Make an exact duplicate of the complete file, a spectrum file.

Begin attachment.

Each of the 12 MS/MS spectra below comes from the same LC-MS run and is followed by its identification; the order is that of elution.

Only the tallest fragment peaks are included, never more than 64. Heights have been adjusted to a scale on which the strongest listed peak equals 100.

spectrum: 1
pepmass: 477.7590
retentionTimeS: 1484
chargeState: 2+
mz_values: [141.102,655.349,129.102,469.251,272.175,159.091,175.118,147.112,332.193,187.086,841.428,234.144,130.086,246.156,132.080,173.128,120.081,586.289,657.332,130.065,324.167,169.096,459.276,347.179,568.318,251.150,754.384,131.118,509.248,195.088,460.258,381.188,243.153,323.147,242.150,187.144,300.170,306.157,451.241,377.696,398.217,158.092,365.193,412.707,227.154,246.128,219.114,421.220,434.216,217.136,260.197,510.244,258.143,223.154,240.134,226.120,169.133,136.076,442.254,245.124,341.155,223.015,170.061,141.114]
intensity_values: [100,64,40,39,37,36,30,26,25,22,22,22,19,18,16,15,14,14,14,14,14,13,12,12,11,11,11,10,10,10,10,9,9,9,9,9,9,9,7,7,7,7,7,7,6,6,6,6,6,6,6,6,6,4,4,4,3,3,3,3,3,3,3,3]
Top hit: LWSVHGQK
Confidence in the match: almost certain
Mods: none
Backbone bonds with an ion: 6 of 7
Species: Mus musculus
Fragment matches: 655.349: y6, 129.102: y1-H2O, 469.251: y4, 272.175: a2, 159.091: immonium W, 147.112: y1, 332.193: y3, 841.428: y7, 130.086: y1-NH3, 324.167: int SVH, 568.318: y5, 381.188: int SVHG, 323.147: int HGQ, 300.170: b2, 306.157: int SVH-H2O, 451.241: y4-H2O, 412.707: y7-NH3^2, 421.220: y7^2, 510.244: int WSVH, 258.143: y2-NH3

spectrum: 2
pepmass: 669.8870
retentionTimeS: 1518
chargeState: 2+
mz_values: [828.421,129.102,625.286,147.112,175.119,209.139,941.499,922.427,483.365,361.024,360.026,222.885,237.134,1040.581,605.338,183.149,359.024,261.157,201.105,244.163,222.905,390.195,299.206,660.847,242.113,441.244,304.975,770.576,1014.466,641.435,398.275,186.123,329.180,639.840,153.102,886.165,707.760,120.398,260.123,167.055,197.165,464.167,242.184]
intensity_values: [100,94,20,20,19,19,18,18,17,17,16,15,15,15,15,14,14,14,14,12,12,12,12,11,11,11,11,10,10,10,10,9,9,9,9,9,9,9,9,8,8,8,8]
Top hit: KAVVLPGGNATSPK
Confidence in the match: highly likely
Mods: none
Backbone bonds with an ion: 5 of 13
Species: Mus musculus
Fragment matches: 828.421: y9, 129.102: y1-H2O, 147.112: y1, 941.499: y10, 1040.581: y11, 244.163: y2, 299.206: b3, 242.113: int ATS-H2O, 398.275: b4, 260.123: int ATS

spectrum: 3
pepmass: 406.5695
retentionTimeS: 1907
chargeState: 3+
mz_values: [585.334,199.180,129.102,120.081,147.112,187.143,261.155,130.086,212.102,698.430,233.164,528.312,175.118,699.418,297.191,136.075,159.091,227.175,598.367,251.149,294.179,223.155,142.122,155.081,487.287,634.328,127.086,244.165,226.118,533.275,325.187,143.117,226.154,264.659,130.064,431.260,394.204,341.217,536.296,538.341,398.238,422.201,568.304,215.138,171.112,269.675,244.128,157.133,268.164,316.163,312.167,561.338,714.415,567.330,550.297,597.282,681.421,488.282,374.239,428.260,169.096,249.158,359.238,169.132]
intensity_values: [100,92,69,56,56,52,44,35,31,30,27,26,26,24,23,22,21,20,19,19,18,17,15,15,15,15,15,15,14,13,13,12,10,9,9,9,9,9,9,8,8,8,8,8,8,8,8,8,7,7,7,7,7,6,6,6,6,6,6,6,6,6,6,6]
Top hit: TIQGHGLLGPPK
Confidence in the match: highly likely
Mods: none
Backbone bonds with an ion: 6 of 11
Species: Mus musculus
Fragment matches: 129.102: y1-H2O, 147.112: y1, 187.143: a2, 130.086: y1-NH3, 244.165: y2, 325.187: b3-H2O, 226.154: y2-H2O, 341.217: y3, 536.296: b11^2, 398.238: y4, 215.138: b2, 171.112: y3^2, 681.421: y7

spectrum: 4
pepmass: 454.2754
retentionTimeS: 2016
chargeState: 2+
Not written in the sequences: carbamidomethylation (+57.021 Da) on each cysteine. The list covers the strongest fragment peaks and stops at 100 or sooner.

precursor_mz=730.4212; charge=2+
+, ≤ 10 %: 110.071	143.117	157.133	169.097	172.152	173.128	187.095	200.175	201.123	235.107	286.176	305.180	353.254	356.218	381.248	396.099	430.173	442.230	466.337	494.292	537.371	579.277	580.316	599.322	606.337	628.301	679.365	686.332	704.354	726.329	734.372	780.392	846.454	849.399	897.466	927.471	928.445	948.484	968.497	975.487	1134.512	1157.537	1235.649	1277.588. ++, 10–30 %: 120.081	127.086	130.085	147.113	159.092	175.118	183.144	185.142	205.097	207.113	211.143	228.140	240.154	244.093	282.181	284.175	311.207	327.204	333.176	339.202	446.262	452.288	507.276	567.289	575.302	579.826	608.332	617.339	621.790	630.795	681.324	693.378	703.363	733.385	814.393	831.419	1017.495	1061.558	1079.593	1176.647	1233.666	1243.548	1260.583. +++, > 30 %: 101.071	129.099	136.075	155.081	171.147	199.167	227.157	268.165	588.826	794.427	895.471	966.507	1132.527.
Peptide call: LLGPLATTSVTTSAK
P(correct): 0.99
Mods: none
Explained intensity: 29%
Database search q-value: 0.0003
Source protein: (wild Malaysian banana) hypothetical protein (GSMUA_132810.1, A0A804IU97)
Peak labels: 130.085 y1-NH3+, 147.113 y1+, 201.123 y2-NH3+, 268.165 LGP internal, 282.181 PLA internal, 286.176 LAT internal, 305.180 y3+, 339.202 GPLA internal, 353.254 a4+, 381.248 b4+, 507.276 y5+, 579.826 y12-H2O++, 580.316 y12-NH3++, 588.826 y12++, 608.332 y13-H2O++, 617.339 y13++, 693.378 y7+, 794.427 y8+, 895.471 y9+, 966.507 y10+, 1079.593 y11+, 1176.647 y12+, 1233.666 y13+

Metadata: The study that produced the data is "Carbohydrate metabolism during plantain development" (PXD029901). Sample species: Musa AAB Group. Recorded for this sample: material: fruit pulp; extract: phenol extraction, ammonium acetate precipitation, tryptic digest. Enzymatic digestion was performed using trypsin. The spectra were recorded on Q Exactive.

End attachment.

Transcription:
Each of the 12 MS/MS spectra below comes from the same LC-MS run and is followed by its identification; the order is that of elution.

Only the tallest fragment peaks are included, never more than 64. Heights have been adjusted to a scale on which the strongest listed peak equals 100.

spectrum: 1
pepmass: 477.7590
retentionTimeS: 1484
chargeState: 2+
mz_values: [141.102,655.349,129.102,469.251,272.175,159.091,175.118,147.112,332.193,187.086,841.428,234.144,130.086,246.156,132.080,173.128,120.081,586.289,657.332,130.065,324.167,169.096,459.276,347.179,568.318,251.150,754.384,131.118,509.248,195.088,460.258,381.188,243.153,323.147,242.150,187.144,300.170,306.157,451.241,377.696,398.217,158.092,365.193,412.707,227.154,246.128,219.114,421.220,434.216,217.136,260.197,510.244,258.143,223.154,240.134,226.120,169.133,136.076,442.254,245.124,341.155,223.015,170.061,141.114]
intensity_values: [100,64,40,39,37,36,30,26,25,22,22,22,19,18,16,15,14,14,14,14,14,13,12,12,11,11,11,10,10,10,10,9,9,9,9,9,9,9,7,7,7,7,7,7,6,6,6,6,6,6,6,6,6,4,4,4,3,3,3,3,3,3,3,3]
Top hit: LWSVHGQK
Confidence in the match: almost certain
Mods: none
Backbone bonds with an ion: 6 of 7
Species: Mus musculus
Fragment matches: 655.349: y6, 129.102: y1-H2O, 469.251: y4, 272.175: a2, 159.091: immonium W, 147.112: y1, 332.193: y3, 841.428: y7, 130.086: y1-NH3, 324.167: int SVH, 568.318: y5, 381.188: int SVHG, 323.147: int HGQ, 300.170: b2, 306.157: int SVH-H2O, 451.241: y4-H2O, 412.707: y7-NH3^2, 421.220: y7^2, 510.244: int WSVH, 258.143: y2-NH3

spectrum: 2
pepmass: 669.8870
retentionTimeS: 1518
chargeState: 2+
mz_values: [828.421,129.102,625.286,147.112,175.119,209.139,941.499,922.427,483.365,361.024,360.026,222.885,237.134,1040.581,605.338,183.149,359.024,261.157,201.105,244.163,222.905,390.195,299.206,660.847,242.113,441.244,304.975,770.576,1014.466,641.435,398.275,186.123,329.180,639.840,153.102,886.165,707.760,120.398,260.123,167.055,197.165,464.167,242.184]
intensity_values: [100,94,20,20,19,19,18,18,17,17,16,15,15,15,15,14,14,14,14,12,12,12,12,11,11,11,11,10,10,10,10,9,9,9,9,9,9,9,9,8,8,8,8]
Top hit: KAVVLPGGNATSPK
Confidence in the match: highly likely
Mods: none
Backbone bonds with an ion: 5 of 13
Species: Mus musculus
Fragment matches: 828.421: y9, 129.102: y1-H2O, 147.112: y1, 941.499: y10, 1040.581: y11, 244.163: y2, 299.206: b3, 242.113: int ATS-H2O, 398.275: b4, 260.123: int ATS

spectrum: 3
pepmass: 406.5695
retentionTimeS: 1907
chargeState: 3+
mz_values: [585.334,199.180,129.102,120.081,147.112,187.143,261.155,130.086,212.102,698.430,233.164,528.312,175.118,699.418,297.191,136.075,159.091,227.175,598.367,251.149,294.179,223.155,142.122,155.081,487.287,634.328,127.086,244.165,226.118,533.275,325.187,143.117,226.154,264.659,130.064,431.260,394.204,341.217,536.296,538.341,398.238,422.201,568.304,215.138,171.112,269.675,244.128,157.133,268.164,316.163,312.167,561.338,714.415,567.330,550.297,597.282,681.421,488.282,374.239,428.260,169.096,249.158,359.238,169.132]
intensity_values: [100,92,69,56,56,52,44,35,31,30,27,26,26,24,23,22,21,20,19,19,18,17,15,15,15,15,15,15,14,13,13,12,10,9,9,9,9,9,9,8,8,8,8,8,8,8,8,8,7,7,7,7,7,6,6,6,6,6,6,6,6,6,6,6]
Top hit: TIQGHGLLGPPK
Confidence in the match: highly likely
Mods: none
Backbone bonds with an ion: 6 of 11
Species: Mus musculus
Fragment matches: 129.102: y1-H2O, 147.112: y1, 187.143: a2, 130.086: y1-NH3, 244.165: y2, 325.187: b3-H2O, 226.154: y2-H2O, 341.217: y3, 536.296: b11^2, 398.238: y4, 215.138: b2, 171.112: y3^2, 681.421: y7

spectrum: 4
pepmass: 454.2754
retentionTimeS: 2016
chargeState: 2+
Not written in the sequences: carbamidomethylation (+57.021 Da) on each cysteine. The list covers the strongest fragment peaks and stops at 100 or sooner.

precursor_mz=730.4212; charge=2+
+, ≤ 10 %: 110.071	143.117	157.133	169.097	172.152	173.128	187.095	200.175	201.123	235.107	286.176	305.180	353.254	356.218	381.248	396.099	430.173	442.230	466.337	494.292	537.371	579.277	580.316	599.322	606.337	628.301	679.365	686.332	704.354	726.329	734.372	780.392	846.454	849.399	897.466	927.471	928.445	948.484	968.497	975.487	1134.512	1157.537	1235.649	1277.588. ++, 10–30 %: 120.081	127.086	130.085	147.113	159.092	175.118	183.144	185.142	205.097	207.113	211.143	228.140	240.154	244.093	282.181	284.175	311.207	327.204	333.176	339.202	446.262	452.288	507.276	567.289	575.302	579.826	608.332	617.339	621.790	630.795	681.324	693.378	703.363	733.385	814.393	831.419	1017.495	1061.558	1079.593	1176.647	1233.666	1243.548	1260.583. +++, > 30 %: 101.071	129.099	136.075	155.081	171.147	199.167	227.157	268.165	588.826	794.427	895.471	966.507	1132.527.
Peptide call: LLGPLATTSVTTSAK
P(correct): 0.99
Mods: none
Explained intensity: 29%
Database search q-value: 0.0003
Source protein: (wild Malaysian banana) hypothetical protein (GSMUA_132810.1, A0A804IU97)
Peak labels: 130.085 y1-NH3+, 147.113 y1+, 201.123 y2-NH3+, 268.165 LGP internal, 282.181 PLA internal, 286.176 LAT internal, 305.180 y3+, 339.202 GPLA internal, 353.254 a4+, 381.248 b4+, 507.276 y5+, 579.826 y12-H2O++, 580.316 y12-NH3++, 588.826 y12++, 608.332 y13-H2O++, 617.339 y13++, 693.378 y7+, 794.427 y8+, 895.471 y9+, 966.507 y10+, 1079.593 y11+, 1176.647 y12+, 1233.666 y13+

Metadata: The study that produced the data is "Carbohydrate metabolism during plantain development" (PXD029901). Sample species: Musa AAB Group. Recorded for this sample: material: fruit pulp; extract: phenol extraction, ammonium acetate precipitation, tryptic digest. Enzymatic digestion was performed using trypsin. The spectra were recorded on Q Exactive.